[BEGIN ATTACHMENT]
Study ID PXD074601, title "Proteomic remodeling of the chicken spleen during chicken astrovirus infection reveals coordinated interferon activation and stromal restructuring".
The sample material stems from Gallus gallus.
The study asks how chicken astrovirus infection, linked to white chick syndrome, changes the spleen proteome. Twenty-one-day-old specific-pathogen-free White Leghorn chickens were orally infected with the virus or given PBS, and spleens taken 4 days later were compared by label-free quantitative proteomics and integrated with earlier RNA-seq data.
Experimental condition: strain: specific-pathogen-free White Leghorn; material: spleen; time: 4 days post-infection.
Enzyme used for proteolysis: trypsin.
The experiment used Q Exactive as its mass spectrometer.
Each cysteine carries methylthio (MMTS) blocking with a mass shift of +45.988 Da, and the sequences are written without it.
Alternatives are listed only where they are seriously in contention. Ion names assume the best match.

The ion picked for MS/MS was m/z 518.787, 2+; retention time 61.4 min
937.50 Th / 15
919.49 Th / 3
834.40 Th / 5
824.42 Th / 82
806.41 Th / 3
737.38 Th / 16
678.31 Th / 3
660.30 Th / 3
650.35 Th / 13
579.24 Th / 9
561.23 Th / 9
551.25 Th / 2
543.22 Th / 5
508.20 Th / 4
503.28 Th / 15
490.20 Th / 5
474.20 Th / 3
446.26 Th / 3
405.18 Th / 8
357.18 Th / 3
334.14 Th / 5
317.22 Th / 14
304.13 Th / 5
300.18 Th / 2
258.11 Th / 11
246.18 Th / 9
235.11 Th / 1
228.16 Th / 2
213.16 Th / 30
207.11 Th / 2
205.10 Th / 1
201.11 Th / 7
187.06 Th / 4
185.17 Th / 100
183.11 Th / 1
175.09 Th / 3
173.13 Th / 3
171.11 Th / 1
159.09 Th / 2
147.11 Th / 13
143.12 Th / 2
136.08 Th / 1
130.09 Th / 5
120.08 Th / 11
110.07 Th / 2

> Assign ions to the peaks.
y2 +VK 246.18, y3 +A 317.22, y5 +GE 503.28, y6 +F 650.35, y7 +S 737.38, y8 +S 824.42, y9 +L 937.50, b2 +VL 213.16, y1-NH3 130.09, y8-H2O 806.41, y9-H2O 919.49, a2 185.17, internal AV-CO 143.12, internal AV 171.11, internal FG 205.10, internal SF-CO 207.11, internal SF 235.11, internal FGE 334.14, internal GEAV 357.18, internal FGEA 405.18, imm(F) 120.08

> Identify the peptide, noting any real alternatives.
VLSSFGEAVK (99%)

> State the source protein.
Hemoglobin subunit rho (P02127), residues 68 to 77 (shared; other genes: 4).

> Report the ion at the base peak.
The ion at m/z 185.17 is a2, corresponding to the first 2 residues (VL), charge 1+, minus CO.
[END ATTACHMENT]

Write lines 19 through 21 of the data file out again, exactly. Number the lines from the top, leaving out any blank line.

579.24 Th / 9
561.23 Th / 9
551.25 Th / 2